Consequences of Violating Academic Integrity Policy
Someone may already have written a program that does part of what you'll need to do for your assignments. For your assignments, however, you are expected to write all of the source code yourself, without copying source code from any other program, even if there are programs out there that would allow you to copy their source code. You also should not post your work for others to obtain.
You may discuss problems with other students, but you should not share or show code to anyone other than your assigned partner.
You are responsible for keeping your code hidden from all other students. If you keep your local repository on our CCS servers, make sure that it is protected 600. Leaving it group- or world- readable means that anyone can steal your work. Your home directory includes, by default, a directory called classes that is readable only by you. Put all your class work here. If you put class material in some unprotected directory, and somebody else copies it, you will be held responsible.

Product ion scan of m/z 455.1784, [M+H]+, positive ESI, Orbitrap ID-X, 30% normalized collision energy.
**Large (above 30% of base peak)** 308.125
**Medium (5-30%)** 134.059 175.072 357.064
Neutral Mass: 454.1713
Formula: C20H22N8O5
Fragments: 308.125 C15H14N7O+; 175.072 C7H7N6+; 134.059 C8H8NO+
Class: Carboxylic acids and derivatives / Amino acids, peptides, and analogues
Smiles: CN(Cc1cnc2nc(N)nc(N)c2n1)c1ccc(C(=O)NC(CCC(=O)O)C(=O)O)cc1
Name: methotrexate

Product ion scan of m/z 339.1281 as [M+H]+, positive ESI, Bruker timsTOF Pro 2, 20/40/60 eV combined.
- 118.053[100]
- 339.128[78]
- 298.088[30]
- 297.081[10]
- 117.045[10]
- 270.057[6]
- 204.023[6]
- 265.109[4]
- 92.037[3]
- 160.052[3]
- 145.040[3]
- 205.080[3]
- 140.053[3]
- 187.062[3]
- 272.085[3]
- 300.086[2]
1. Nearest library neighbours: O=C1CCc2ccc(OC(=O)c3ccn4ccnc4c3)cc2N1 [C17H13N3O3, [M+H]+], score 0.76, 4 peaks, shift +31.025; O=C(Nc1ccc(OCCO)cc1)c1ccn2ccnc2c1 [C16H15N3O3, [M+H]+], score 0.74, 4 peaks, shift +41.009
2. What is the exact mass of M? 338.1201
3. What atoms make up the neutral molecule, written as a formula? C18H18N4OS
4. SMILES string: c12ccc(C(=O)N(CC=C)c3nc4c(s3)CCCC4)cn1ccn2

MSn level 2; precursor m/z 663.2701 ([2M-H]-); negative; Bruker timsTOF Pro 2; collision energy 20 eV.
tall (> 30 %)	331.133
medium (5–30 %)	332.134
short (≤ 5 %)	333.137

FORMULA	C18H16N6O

Title IX makes it clear that violence and harassment based on sex and gender are Civil Rights offenses subject to the same kinds of accountability and the same kinds of support applied to offenses against other protected categories such as race, national origin, etc. If you or someone you know has been harassed or assaulted, you can find the appropriate resources here: http://www.northeastern.edu/oidi/titleix/
The university has put into place a robust plan to make the campus healthy and safe for all --- but you must do your part. On August 22, all students received an email from Senior Vice Chancellor for Student Affairs Madeleine Estabrook on the expectations for behavior both on campus and off campus. Please read it carefully today.